The Hornet, an all-new compact crossover, was listed as one of top attractions as the car show returned to the convention center for the first time since 2020.
The Dodge Hornet GT Plus is powered by a turbocharged 4-cylinder engine, 9-speed automatic transmission and standard all-wheel drive. A plug-in hybrid version, called the Hornet R/T, is expected to go on sale this summer. The gas-powered and hybrid models are the first small product for Dodge dealers since the Dart sport sedan showed up for a relatively short run 10 years ago.
The Hornet is being built alongside the Alfa Romeo Tonale in a Stellantis factory in Naples, Italy.
While the Alfa will compete against luxury competitors Audi Q3, BMW X1 and Mercedes GLA, the Hornet considers its prime challengers are Mazda CX-30, Honda CR-V, Toyota RAV4 and Hyundai Tucson.
Prospective Dodge buyers apparently aren’t bothered by the Italian build site, as a company spokesman explained that more than 14,000 orders were received in less than 24 hours after the Hornet’s reveal.
The Hornet is a sporty handler, and gets improved performance from a Sport button on the steering wheel which lends an instant boost of 25 horsepower for 15 seconds. Its 2.0-liter Hurricane engine develops 268 horsepower and 295 lb.-ft. of torque.
Front-end enhancements include a “mail-slot”-style grille in the front fascia and integrated heat extractors in the hood. Stiffness-stressed suspension increased handling capability and four-piston Brembo brakes add safety control. EPA fuel-mileage estimates are 21/29.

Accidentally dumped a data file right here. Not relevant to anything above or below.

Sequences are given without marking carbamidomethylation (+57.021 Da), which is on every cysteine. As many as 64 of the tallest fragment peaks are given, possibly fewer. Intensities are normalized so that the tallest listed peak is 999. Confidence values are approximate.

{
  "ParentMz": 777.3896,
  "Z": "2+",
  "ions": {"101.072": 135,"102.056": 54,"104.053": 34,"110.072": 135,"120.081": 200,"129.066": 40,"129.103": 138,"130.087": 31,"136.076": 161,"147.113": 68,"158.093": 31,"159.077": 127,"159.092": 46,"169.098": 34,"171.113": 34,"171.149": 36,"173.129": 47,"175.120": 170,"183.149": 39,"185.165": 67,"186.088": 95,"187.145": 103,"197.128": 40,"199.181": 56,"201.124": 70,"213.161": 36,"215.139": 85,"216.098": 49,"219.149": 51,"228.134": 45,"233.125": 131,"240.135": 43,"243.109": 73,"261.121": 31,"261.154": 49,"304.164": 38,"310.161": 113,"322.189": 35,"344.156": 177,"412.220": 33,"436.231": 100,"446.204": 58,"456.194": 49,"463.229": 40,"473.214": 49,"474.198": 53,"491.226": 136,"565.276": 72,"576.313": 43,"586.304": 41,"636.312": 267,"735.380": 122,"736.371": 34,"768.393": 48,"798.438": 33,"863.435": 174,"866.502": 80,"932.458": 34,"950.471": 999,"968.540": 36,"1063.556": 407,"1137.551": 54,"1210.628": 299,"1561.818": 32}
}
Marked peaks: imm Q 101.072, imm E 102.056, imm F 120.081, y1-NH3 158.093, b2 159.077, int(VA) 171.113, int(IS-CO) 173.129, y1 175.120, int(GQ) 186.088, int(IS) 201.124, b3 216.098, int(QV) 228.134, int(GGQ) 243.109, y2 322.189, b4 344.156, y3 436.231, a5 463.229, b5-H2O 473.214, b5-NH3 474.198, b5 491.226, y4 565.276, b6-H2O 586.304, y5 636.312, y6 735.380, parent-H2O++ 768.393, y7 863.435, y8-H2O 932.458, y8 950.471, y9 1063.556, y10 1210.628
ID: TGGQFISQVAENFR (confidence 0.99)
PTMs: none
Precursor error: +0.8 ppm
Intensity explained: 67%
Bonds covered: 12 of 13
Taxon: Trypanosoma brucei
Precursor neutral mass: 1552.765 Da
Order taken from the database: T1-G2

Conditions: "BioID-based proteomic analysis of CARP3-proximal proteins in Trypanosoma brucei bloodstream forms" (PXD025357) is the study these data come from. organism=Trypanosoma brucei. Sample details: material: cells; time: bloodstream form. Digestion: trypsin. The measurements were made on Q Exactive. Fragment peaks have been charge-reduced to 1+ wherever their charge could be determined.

Inside, Harmon Kardon sound is excellent, and the little Hornet has a real horn, to be heard above the normal street noise.
From a base price around $36,500, the tab climbs to $40,215 with black-finish touches for the “cue-ball” white exterior, active driving assist, intelligent speed assist, surround-view camera and drowsy-driver detection.
Dodge resurrected the Hornet model name, having acquired rights to the name from the Chrysler Corp. purchase of American Motors Corp. in 1987.
I well-remember the original Hornet as a Hudson in the late ‘40s and early ‘50s. The Hudson company built cars in Detroit from 1909 to 1954, when it merged with Nash-Kelvinator to form American Motors.
A steady increase in roominess over the years has lifted Nissan’s sleek midsize sedan, the Altima, into a competitive position for 2023 with the segment-leading Toyota Camry and Honda Accord. Japan-based Nissan depends on a combination of the Altima and the Rogue compact crossover for almost half of its sales in the U.S. I drove the new Nissan Altima SR four-door into northeastern Colorado.
Also in my possession recently was the 2023 version of the Leaf SV Plus, a front-drive, all-electric, compact hatchback sedan.
On its shiny side, the Leaf has a newly styled grille, a great-looking 5-spoke aluminum-alloy wheel design (if you buy the SV Plus model) and offers a smooth ride.
The other side of the Leaf are the range providers. The Leaf SV Plus is equipped with a 60 kWh lithium-ion battery and 160 kW electric motor for EPA estimated range of 212 miles; The Leaf S has only a 40 kWh battery and 110 kW electric motor for estimated range of 149 miles.
The Leaf, which has been around since 2011, has not been a big seller; it’s those relatively low range estimates that have lessened the sales potential.
Leaf pricing starts around $30,000 for the S and $35,000 for the SV Plus (sticker price on the review model brought to me is $36,985). The Leaf last year was 12th-best-selling fully electric vehicle in the U.S.
Back to the internal-combustion-engine-powered Altima, which I drove with Bill and Kathy Allen and Jan aboard, out east on U.S. 34 (and I-76) to Sterling. In visiting with sister Norma and Dave Wagner, Jan Lock and Rick Wagner, we were told Sterling now has a public charging station for electric cars and that work has begun on location for a Starbucks store, reinforcing status for Sterling as the trade center for northeastern Colorado.